I'll have to wait and see how winter goes to see if breeding is an option. I'm in manitoba, zone 3b, so it gets pretty dang cold. Still, meat during most of the year is better than none, and at the very least I can say freezing meat for later is no problem at all ;)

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Re: Feeding meat rabbits in extreme cold environments

Post Number:#9  Unread postby Rainey » Wed Mar 04, 2020 2:12 pm


@Rainey that's super interesting about the raspberry leaf- I know its beneficial to pregnant humans, but I hadn't considered the effects on does! I have tons of it around, so I can definitely get that. Nettles too- I would suppose the rabbits would want that dried and un-stingkng as we do and not fresh?


Yes, we dry the nettle for rabbits and chickens. Also, for what it's worth, we're in zone 4.
When you are ready to forage you'll find lots of help in the natural feed forum. I think in years past I've posted there about the various things we find to feed here. I like the idea of looking at what we have and finding out what of it is good for feeding rabbits (or goats). Since we don't feed pellets, I was more concerned at first about feeding enough protein to nursing does and growing out kits, and I tried reading more scientific studies about the nutritional content of different plants. Some of it helped--at least gave me confidence. But what I found really helpful was Maggie's list of safe plants (and her reminders to use scientific names for 'weeds' that may have different names in different places, even though I don't always take time to look them up when posting) and Michael's advice about offering a variety when feeding fresh forage. Some plants always seem to be eaten first, others at different stages of the season. Learning to feed what we have has helped us to keep up better with invasive like the multi-flora rose. When the goats need browse, we can always find some and feeding it helps us keep it a little under control.
And just wanted to say that you could have mentioned meat rabbits on the natural feed forum without raising a ruckus. I've always found RT folks very tolerant about the different reasons for having rabbits as well as different ways of feeding and housing them.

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Re: Feeding meat rabbits in extreme cold environments

Post Number:#10  Unread postby CanineWild » Wed Mar 04, 2020 7:07 pm


Ya, I'm definitely going to get familiar with that list, and get a bunch of different stuff they can choose from. I think I'm going to have a lot of fun with that actually! And I'll certainly keep invasives in mind too now that you mention it- not that three rabbits will make much of a dent, but hey why not. It's a good idea ;) (I can see goats making a fair bit more of a dent from what I've heard of them- they're up there in the list of animals I want to keep when i can get a place in the country!)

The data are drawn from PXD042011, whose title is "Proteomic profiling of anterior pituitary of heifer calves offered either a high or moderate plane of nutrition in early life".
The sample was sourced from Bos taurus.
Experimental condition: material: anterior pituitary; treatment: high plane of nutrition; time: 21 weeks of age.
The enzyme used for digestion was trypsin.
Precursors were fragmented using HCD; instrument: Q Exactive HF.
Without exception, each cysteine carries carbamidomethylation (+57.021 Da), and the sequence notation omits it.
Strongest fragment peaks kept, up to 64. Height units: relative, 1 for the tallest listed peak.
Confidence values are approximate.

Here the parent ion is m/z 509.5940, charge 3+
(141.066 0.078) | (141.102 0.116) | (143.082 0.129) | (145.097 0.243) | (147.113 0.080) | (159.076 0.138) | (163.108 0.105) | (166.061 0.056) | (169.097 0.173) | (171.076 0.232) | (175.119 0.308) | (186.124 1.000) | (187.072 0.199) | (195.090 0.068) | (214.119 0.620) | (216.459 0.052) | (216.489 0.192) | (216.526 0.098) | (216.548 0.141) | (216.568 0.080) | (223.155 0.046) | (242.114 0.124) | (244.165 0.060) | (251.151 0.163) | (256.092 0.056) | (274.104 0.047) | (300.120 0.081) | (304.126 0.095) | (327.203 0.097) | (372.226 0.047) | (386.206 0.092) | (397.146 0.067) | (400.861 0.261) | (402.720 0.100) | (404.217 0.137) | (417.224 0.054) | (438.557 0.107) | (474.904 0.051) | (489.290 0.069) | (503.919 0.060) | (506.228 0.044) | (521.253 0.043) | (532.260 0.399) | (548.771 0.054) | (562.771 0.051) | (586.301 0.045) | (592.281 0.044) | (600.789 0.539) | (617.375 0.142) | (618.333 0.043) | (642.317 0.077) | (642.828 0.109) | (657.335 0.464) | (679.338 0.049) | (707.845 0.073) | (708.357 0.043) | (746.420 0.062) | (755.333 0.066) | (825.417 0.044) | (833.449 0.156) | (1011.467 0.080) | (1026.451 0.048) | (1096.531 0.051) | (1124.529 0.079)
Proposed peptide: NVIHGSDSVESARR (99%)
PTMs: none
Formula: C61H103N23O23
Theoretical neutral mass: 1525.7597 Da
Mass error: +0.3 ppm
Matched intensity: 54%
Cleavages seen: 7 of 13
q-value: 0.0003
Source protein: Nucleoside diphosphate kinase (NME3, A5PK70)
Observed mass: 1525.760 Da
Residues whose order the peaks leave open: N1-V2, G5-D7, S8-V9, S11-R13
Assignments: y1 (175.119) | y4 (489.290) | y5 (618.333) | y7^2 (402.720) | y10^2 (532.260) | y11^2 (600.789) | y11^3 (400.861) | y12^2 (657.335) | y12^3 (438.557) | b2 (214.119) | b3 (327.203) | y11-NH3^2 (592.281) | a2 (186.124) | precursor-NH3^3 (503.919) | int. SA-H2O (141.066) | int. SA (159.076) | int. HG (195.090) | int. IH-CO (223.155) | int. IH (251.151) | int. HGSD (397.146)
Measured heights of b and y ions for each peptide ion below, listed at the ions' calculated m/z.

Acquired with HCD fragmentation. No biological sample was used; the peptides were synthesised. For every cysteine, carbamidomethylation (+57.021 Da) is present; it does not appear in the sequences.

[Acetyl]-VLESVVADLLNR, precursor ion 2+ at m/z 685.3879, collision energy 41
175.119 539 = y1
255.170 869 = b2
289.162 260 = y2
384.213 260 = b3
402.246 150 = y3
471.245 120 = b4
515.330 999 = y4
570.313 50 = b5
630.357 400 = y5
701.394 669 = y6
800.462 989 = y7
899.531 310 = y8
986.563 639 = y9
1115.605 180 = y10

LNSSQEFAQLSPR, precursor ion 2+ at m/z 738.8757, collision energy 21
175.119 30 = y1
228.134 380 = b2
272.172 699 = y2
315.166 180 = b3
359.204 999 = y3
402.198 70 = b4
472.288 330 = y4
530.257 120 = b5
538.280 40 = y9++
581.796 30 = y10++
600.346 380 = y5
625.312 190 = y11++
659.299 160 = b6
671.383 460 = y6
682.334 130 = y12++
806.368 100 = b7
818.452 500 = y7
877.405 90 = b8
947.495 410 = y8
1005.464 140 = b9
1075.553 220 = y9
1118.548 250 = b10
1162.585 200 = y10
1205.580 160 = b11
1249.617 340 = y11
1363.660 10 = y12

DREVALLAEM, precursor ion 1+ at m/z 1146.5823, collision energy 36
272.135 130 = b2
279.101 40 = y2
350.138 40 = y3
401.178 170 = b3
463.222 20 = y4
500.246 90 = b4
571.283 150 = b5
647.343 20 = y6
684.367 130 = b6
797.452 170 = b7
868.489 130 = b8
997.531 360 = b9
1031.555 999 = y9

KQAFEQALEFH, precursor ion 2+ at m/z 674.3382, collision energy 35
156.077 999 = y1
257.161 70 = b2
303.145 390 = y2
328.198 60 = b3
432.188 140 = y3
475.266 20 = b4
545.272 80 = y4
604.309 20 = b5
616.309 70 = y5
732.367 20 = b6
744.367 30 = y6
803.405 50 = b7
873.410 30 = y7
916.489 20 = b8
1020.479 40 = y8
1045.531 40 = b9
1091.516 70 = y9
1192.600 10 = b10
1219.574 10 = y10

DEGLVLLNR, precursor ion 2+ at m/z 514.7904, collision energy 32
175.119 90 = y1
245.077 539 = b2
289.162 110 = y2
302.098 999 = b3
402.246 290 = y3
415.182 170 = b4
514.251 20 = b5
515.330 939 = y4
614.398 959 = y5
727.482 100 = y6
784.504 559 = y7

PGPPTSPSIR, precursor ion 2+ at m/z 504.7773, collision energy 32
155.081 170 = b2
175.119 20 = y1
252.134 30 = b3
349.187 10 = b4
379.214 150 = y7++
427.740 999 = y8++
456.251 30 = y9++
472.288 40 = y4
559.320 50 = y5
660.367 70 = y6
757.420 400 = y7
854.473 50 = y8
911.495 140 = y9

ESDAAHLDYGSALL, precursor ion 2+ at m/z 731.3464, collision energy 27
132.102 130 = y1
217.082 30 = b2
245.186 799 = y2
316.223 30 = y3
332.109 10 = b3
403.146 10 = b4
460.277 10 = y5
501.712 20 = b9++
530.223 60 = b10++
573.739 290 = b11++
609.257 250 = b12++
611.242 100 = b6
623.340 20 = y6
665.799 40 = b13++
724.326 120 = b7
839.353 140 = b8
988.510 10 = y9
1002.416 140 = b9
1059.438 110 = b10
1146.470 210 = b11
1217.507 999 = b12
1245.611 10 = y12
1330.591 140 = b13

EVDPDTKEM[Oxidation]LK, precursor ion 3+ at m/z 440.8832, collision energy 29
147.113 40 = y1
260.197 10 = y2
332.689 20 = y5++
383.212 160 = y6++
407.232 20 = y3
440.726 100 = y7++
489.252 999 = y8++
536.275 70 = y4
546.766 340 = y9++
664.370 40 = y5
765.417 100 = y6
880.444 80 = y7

Good to know about posting elsewhere. I'm glad people are pretty open minded on here, as well as very helpful!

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Re: Feeding meat rabbits in extreme cold environments

Post Number:#11  Unread postby Zass » Wed Mar 04, 2020 7:34 pm


CanineWild wrote: not that three rabbits will make much of a dent, but hey why not. It's a good idea ;)



:lol:

More of a dent then you might think!! If you are breeding for meat, 2 good meat does can easily produce 20+ kits in just 31 days, and then you're feeding 23 rabbits!!! :P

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Re: Feeding meat rabbits in extreme cold environments

Post Number:#12  Unread postby CanineWild » Thu Mar 05, 2020 1:04 am


@Zass Haha, yeah alright, you got me there! :lol: :lol:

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Re: Feeding meat rabbits in extreme cold environments

Post Number:#13  Unread postby ladysown » Fri Mar 06, 2020 1:36 pm


I found the comment about pellet fed rabbits getting more GI stasis interesting. as I find that an unbalanced diet, lack of proper water intake, and stress are more likely the causal factors in GI Stasis.

I feed very little hay. I find the rabbits simply waste it and it's just annoying to waste the money on it. I only give hay when there's a stressful situation going on. for instance: major wind storm, doing renovations on the rabbitry. I get very little if any GI Stasis in my rabbitry. The fact that I cull hard for health is probably part of that.

I live in SW Ontario

I predominately feed a pelleted diet along with mixed grains, no corn kernals. in the non-growing season (so basically November through April)

I feed garden waste to the rabbits April through late October, as well as pellets and occasional mixed grains.

Garden waste is: plants grown just for the rabbits, weeds and grasses. I frequently gather toss offs from people at the local farmers market.

Much of that garden waste could be carefully dried if I were of the mind to do so. I generally don't bother as squirrels get into everything.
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Re: Feeding meat rabbits in extreme cold environments

Post Number:#14  Unread postby CanineWild » Sun Mar 08, 2020 12:42 pm


Ah, I'll keep that in mind when keeping track of any issues, particularly GI related stuff. Will have to see what results I get and adjust accordingly. I definitely want to have pellets as a staple, at least at first, as I'm too much of a beginner to feel comfortable not having a proven complete nutritional option. Mostly I want to add forage to cut down costs and to add interest where possible. Where I am, hay is pretty cheap and easy, so I'll probably always have it around anyway ;)